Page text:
This year had plenty to offer in matters of memorable movies and brilliant performances. But while most of you certainly saw (or at least heard of) Guardians of the Galaxy, Boyhood, Interstellar, or most recently Into the Woods, there were a few great flicks that kind of flew under the radar. However, that doesn’t make them any less worthy of your undivided attention. Here’s a short list of ten movies you should check out before the holidays are completely behind us all.
Boy meets girl. Boy falls for girl. Girl has a boyfriend. Boy befriends girl. Girl kind of falls for boy too. It’s not quite the original story, but what makes this movie utterly wonderful is the witty dialogue and the undeniable chemistry between the main characters, portrayed by Daniel Radcliffe and Zoe Kazan. The supporting characters are also a big part of why What If is so much fun – their talks about love and commitment will surely be appreciated by every rom-com lover out there. Plus, I’d basically watch Adam Driver star in a Gigli remake, so there’s that.
A family is enjoying a pleasant ski holiday in the French Alps when they find themselves staring down an avalanche during lunch one day. What comes next is the interesting part, as their dynamic has been shaken to its core. Force Majeure makes you rethink patriarchy and gender expectations, if you haven’t been doing that already with all the feminist talks that dominated the media in 2014.
Great music. Excellent acting. So many feelings. Also, did I mention the music? Begin Again is this year’s Once, and it’s heartfelt and charming and delightful. Keira Knightley and Mark Ruffalo deliver strong performances, while the movie leaves you with an optimistic feel that will prove difficult to shake off.
Dear White People
This movie isn’t about white people – it’s actually about four black people, more exactly students, who attend an Ivy League college populated mostly by white folk. Dear White People is funny, smart, twisted, uncomfortable at times. What it does best is manage to tell the tale of college angst combined with all the struggles that come with being a minority; and it shows how even unintended generalizations and misplaced comments can sting.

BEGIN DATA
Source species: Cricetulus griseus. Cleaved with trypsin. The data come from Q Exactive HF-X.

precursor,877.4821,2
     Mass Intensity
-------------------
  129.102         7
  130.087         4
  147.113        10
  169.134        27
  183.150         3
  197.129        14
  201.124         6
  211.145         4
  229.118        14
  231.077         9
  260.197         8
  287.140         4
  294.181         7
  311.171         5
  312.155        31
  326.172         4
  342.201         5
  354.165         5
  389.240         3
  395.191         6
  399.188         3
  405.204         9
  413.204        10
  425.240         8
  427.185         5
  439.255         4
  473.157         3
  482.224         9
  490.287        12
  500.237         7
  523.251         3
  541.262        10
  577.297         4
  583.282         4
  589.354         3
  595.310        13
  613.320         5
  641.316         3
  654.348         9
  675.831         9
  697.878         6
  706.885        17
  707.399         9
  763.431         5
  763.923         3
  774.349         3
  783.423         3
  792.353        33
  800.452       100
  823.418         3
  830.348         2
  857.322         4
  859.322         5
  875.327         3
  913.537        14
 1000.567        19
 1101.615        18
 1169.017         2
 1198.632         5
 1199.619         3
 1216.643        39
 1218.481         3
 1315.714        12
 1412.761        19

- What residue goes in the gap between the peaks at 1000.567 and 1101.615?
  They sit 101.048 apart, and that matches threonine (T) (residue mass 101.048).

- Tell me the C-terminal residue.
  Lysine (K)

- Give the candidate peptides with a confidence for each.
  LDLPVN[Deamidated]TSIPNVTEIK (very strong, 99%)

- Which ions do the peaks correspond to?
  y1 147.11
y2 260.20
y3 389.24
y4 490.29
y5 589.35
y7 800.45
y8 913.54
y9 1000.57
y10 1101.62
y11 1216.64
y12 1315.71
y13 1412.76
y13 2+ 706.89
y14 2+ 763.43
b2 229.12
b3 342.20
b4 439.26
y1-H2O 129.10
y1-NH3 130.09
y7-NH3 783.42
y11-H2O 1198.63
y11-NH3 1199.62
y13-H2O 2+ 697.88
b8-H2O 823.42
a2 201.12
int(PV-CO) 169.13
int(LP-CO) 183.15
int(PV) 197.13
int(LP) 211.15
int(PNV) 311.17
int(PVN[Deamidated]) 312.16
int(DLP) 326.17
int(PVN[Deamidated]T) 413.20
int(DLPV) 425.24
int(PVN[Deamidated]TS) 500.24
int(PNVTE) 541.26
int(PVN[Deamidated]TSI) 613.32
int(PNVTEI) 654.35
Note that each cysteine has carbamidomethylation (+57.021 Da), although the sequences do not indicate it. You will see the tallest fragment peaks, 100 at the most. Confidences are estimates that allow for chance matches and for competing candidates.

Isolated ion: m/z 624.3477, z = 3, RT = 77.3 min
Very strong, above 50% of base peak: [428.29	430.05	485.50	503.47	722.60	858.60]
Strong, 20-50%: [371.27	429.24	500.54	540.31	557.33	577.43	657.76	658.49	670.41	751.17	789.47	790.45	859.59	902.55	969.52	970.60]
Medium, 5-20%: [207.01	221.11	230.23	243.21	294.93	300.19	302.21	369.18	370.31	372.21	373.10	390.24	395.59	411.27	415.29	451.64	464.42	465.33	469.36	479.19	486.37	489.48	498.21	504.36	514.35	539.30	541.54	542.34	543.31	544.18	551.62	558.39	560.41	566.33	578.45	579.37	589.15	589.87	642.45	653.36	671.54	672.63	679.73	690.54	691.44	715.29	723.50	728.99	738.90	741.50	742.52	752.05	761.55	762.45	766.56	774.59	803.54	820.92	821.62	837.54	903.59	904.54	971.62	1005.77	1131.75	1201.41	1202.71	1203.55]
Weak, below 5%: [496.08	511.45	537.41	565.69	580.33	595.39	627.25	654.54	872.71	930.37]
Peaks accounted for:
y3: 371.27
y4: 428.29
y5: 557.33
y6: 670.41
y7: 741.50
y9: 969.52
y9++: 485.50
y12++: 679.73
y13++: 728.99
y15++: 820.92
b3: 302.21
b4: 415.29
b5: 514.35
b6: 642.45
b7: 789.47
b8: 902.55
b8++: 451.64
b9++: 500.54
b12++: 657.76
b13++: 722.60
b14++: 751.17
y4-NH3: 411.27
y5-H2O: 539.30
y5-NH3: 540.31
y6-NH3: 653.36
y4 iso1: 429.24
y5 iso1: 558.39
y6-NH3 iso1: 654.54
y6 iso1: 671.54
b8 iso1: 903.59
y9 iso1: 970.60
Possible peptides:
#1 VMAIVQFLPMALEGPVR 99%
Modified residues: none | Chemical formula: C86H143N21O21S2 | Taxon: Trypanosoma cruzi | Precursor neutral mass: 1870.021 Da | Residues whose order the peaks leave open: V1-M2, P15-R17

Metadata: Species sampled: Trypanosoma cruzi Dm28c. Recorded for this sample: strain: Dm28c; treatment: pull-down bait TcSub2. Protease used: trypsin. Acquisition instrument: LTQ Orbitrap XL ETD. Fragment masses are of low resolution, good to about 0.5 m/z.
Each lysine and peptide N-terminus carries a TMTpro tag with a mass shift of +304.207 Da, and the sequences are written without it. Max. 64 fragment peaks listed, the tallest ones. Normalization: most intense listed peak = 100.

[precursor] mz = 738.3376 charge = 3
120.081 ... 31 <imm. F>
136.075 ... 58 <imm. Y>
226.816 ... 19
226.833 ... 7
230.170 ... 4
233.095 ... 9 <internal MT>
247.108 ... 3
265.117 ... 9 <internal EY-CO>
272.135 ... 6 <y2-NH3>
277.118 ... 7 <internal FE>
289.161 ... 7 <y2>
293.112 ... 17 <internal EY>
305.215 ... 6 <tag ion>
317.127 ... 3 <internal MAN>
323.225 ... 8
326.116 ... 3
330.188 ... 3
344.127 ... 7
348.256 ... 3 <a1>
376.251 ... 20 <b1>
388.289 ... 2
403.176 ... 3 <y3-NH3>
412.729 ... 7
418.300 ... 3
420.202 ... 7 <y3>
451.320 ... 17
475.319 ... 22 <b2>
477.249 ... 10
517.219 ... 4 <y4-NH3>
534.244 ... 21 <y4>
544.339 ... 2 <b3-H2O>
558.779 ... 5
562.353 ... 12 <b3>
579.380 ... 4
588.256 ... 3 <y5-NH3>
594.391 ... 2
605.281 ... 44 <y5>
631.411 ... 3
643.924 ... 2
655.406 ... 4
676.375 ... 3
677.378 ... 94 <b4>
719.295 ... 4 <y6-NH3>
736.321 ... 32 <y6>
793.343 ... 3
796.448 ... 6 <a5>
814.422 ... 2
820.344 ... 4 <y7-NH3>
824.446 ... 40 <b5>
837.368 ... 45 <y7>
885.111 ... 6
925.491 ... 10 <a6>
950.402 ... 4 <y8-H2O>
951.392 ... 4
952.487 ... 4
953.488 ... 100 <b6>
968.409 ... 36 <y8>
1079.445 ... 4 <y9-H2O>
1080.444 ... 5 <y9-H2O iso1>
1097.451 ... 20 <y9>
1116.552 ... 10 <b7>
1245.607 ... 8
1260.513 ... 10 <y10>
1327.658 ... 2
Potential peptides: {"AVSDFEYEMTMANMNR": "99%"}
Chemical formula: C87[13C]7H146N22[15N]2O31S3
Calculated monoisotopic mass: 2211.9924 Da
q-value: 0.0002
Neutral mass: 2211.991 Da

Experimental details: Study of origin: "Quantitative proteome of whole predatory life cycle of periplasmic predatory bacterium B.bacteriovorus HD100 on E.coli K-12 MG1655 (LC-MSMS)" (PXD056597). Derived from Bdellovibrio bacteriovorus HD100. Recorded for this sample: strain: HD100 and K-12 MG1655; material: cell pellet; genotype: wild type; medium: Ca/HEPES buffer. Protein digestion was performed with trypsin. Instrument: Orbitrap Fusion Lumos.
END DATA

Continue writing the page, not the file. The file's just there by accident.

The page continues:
Love is Strange
That it is, regardless of your sexual orientation. The movie focuses on the story of Ben and George, who deal with all the complications that sometimes come with marriage, even after you’ve been to together for 39 years. When George is fired from his teaching post, the two are forced to stay with friends separately until they sell their place and look for cheaper housing – a situation that ends up affecting everyone involved. The audience can easily relate to the characters – you actually feel like you know them personally, which makes for an extremely satisfying viewing experience.
Abortion isn’t a subject that should be treated lightly, so it can be difficult to build a compelling romantic comedy around it. Somehow, Obvious Child does just that, blessing us with one of the most thoughtful comedies of the year. Jenny Slate plays Donna, a twenty-something comedienne whose life becomes suddenly complicated after she finds out she’s pregnant with her one-night stand. The movie delivers a good mix of comedy and emotion, so it should definitely end up on your must-see list for the end of the year.
The Skeleton Twins
Kristen Wiig and Bill Hader are such a fun comedic duo – which is why seeing them tackle drama felt incredibly refreshing. The Skeleton Twins is about two estranged twin siblings who cheat death on the same day and reunite, hopefully to mend their relationship. It’s a bit dark, but ultimately moving.
Only Lovers Left Alive
Only Lovers Left Alive is probably the best vampire flick to be released since Let the Right One In back in 2008. It tells the story of Adam, an underground musician, and Eve, a lover of everything beautiful the world has to offer. Their relationship survived several centuries and is still flourishing today, but their life gets pretty messed up when Eve’s sister pays them a visit. What the movie lacks in storyline definitely makes up for in atmosphere and character study. Plus, it’s filled with pertinent observations about humans, life, love, and everything between.
The One I Love
Ethan and Sophie are struggling with a marriage on the brink of falling apart when they are advised by their therapist to escape for a weekend in pursuit of their better selves. Surprisingly, the couple discovers an unusual dilemma that awaits them. The One I Love is funny and intriguing; it leaves you questioning all sorts of things, from what makes a relationship work to what you should expect from your partner.
If you’re a fan of horror flicks, this one is a must-see. Despite its unfortunate name, The Babadook is freaky, fresh, and chilling. It’s more of a fantastic psychological horror than a jump-scare run of the mill slasher film. Its subtlety and creepiness give the movie a great shot at becoming a horror classic.
What other movies do you think should have made our list? Sound off in the comments!